- The procedure modifies the criteria for cases excluded from SB/SE FTS by:
- Providing that SB/SE FTS is generally not available for cases in which SB/SE FTS is not appropriate under either 5 U.S.C. § 572 or 5 U.S.C. § 575.
- Adding a good faith requirement that incorporates the failure to respond or provide documentation provision in Announcement 2011-5.
- Removing the reference to issues under consideration for designation for litigation and providing that SB/SE FTS is not available for issues docketed in any court.
- Providing that SB/SE FTS is not available for issues precluded from settlement by previous closing agreements, res judicata, or controlling Supreme Court precedent.
- Providing that SB/SE FTS is not available for issues for which SB/SE FTS would not be in the interest of sound tax administration.
- Updating the provision relating to issues for which the taxpayer has submitted a request for competent authority assistance.
- Clarifying that “whipsaw” issues include issues on a joint return where both spouses do not agree to participate in the same FTS Session or where a spouse is claiming innocent spouse treatment under section 6015.
- Consistent with Rev. Proc. 2014-63, 2014-53 I.R.B. 1014, the procedure indicates that taxpayers availing themselves of SB/SE FTS are ineligible to use post-appeals mediation for any issue considered during the SB/SE FTS process if the parties fail to resolve the issue or if either party withdraws after the start of the SB/SE FTS Session.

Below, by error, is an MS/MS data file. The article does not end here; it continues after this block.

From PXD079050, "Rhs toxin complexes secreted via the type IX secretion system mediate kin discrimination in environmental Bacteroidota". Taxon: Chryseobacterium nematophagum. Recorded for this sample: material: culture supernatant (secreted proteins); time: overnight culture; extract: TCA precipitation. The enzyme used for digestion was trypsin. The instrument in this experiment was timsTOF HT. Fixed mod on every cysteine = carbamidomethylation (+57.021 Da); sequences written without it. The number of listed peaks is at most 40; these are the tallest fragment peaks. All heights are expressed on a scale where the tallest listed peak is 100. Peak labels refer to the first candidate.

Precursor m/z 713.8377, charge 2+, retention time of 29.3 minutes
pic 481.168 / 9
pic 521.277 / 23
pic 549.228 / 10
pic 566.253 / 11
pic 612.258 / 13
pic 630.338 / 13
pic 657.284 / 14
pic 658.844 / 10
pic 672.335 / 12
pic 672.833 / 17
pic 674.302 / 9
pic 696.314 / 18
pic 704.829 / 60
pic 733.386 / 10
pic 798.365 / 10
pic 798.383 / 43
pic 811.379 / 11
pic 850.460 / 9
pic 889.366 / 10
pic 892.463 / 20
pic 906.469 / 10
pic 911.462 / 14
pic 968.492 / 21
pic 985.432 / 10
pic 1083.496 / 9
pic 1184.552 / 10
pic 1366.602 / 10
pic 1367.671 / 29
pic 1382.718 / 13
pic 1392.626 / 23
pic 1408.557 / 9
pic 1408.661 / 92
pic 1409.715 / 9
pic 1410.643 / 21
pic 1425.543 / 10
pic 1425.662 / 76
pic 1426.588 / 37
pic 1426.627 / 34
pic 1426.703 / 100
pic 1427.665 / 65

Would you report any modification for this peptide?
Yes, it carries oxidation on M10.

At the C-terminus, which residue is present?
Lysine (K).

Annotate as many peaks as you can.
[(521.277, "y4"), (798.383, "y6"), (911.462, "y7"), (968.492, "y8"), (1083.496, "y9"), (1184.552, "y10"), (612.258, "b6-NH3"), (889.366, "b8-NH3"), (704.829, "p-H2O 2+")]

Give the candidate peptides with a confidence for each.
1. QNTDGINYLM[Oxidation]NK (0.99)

Subject to specific limitations, SB/SE FTS is available for cases in SB/SE jurisdiction if:
- The case contains disputed factual or legal issues;
- Issues are fully developed; and
- The issues remain unresolved after the involvement of the Group Manager.
However, cases that include any of the following issues are excluded from SB/SE FTS:
- Cases in which SB/SE FTS is not appropriate under either 5 U.S.C. § 572 or 5 U.S.C. § 575, which provide the general authority and guidelines for use of alternative dispute resolution in the administrative process;